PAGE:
Adultery in New York: Does Cheating Affect Alimony?
Learn whether an extramarital affair can impact spousal support in New York.
Unfortunately, adultery is a common cause for spouses to separate and divorce. In many states, including New York, adultery by a spouse may be considered by the court in different aspects of the divorce.
This article explains the law in New York regarding adultery and how it may come into play in your divorce. If you have questions beyond this article, you should contact a family law attorney for advice and to ensure your rights are protected during the divorce process.
Adultery as Legal Ground for Divorce
In New York, divorcing spouses may seek a “no-fault” divorce or a “fault” divorce. In a “no-fault” divorce, the filing spouse only needs to show that the marriage has been “irretrievably broken” for at least six months. This basically means that the couple can't get along anymore and are unable to remain married because of their differences.
For a “fault divorce,” the filing spouse must show one of the following:
- cruel and inhuman treatment (such as physical or mental abuse)
- abandonment for at least one year
- incarceration for at least three consecutive years, or
Regarding the ground of adultery, New York law defines adultery as a married person having sexual intercourse with a person who is not his or her spouse. If you're seeking a divorce based on adultery, you must be prepared for a higher-conflict divorce case. The law requires that you provide evidence of the adultery from a third-party, such as a private investigator. Higher conflict divorce cases often cause more emotional harm on the parties, especially when children are involved. As a result, no-fault divorce is an good alternative, even when there has been adultery.
For more on the grounds for divorce in New York, click here.
Overview of Alimony in New York
During the divorce process, one spouse may ask the judge to award financial payments to help support that spouse during and/or after the divorce. The parties may agree on the amount to be paid, or the couple may have a pre-nuptial or post-nuptial agreement that sets out alimony payments. If there is no agreement between the parties, the judge will look at many different factors and decide if there should be an award and the amount of the payment(s). In New York, these payments may be called “alimony,” “maintenance,” or “spousal support.”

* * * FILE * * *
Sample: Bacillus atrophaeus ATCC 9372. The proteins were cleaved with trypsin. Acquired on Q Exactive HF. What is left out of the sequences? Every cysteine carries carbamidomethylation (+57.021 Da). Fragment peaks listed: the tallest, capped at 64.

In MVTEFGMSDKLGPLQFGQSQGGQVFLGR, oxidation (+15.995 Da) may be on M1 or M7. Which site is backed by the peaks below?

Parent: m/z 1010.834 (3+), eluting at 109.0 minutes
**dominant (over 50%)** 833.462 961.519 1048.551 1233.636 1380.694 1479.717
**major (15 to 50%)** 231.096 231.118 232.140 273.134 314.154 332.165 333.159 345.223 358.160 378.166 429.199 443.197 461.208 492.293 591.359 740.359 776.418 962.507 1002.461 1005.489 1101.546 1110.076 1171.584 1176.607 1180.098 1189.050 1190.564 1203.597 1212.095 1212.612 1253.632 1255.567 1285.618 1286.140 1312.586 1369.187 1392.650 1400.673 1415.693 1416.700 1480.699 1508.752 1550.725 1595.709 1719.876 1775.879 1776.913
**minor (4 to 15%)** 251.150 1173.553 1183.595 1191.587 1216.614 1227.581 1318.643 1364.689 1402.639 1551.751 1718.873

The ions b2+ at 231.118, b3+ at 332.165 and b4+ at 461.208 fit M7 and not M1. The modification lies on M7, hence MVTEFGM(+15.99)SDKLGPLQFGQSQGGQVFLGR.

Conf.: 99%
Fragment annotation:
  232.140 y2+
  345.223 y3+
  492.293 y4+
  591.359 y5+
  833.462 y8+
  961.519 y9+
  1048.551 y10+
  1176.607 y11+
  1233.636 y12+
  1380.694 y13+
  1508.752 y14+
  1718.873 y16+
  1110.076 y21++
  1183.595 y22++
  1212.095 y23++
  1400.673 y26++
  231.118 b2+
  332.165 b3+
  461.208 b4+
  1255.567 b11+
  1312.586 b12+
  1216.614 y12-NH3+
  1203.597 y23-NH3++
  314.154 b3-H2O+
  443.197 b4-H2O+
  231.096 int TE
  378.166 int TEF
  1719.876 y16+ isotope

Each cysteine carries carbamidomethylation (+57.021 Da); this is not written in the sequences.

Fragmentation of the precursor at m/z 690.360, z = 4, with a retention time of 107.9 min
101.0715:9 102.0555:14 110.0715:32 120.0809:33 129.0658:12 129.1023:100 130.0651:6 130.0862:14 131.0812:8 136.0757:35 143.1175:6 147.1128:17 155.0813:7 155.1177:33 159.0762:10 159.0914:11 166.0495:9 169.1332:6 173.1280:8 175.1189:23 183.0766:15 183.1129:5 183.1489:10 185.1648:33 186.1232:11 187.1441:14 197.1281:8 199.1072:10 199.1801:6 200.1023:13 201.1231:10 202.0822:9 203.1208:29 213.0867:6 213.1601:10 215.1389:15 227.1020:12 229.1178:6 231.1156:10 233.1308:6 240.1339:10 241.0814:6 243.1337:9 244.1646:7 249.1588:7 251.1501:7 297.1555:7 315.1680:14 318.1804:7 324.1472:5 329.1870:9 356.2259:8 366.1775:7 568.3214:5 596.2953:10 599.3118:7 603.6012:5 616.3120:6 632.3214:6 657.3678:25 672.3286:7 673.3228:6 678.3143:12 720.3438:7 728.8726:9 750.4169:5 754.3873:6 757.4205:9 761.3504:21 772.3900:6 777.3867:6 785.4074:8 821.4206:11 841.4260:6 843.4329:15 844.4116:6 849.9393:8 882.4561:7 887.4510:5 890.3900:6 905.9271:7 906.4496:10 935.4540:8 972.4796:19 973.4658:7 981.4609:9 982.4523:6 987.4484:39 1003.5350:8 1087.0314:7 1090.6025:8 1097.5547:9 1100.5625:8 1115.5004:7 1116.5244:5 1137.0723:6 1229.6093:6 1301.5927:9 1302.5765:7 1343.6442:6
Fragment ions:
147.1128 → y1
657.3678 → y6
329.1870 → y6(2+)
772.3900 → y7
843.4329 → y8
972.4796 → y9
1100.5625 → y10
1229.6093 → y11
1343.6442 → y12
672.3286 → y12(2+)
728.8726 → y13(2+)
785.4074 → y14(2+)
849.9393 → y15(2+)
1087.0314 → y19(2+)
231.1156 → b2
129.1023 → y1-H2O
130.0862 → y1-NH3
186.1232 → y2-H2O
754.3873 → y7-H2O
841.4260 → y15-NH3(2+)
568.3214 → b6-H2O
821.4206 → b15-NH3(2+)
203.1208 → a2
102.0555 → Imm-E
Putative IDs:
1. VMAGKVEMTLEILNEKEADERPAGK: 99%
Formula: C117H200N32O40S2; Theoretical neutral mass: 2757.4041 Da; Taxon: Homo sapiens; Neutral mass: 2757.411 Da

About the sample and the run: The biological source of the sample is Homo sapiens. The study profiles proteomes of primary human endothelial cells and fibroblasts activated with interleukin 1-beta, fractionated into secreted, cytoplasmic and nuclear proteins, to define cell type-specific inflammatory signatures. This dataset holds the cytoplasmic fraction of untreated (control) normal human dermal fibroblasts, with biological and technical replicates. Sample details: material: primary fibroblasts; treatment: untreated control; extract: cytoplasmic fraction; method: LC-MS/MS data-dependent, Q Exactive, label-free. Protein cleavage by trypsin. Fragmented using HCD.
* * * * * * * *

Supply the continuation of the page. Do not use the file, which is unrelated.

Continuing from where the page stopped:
In making a decision about alimony, the court will look at the following factors:
- income and property of both spouses
- length of the marriage, including any time the couple lived together before and after the marriage
- age and health of both spouses
- present and future earning ability of each spouse, including reduced ability of one spouse due to delaying of education or career opportunities, and inability to earn due to age or absence from workforce
- need for one spouse to gain education or training, and how long this might take
- acts that prevent a spouse’s ability to gain employment or increase earning ability (for example, mental or physical abuse)
- where children from the marriage live
- any need to care for family members other than children
- any need to pay for exceptional expenses, such as schooling and medical care for children
- tax consequences to each spouse resulting from paying or receiving alimony
- what property was awarded during equitable distribution
- loss of health insurance due to the divorce
- contributions and services by the spouse seeking alimony, such as homemaker contributions, and
- any wasteful dissipation (use) of marital property by either spouse, or unfair transfer or hiding of assets.
When the judge looks at these factors, there is no fixed formula used to make the decision. Both parties will present evidence to the judge in support of their case, and the judge will make the decision based on an assessment of the entire set of circumstances.
For more on alimony/maintenance in New York, click here.
Does Adultery Impact Alimony in New York?
Marital fault, which includes adultery, is not commonly considered by the court when awarding alimony and in dividing marital property. In particular, adultery will not automatically result in an award of alimony. Courts in New York will look for “egregious” behavior or acts by a spouse in considering an award, and courts have found that adultery by itself is not “egregious” enough.
However, when one spouse commits adultery and uses a large chunk of marital assets on a lover (for example, on gifts, vacations, or hotel rooms), the judge may find this to be a “wasteful dissipation” of the marital assets. The adulterous activity would then become one factor the judge considers in making the alimony award.
For more information on New York family law topics, click here.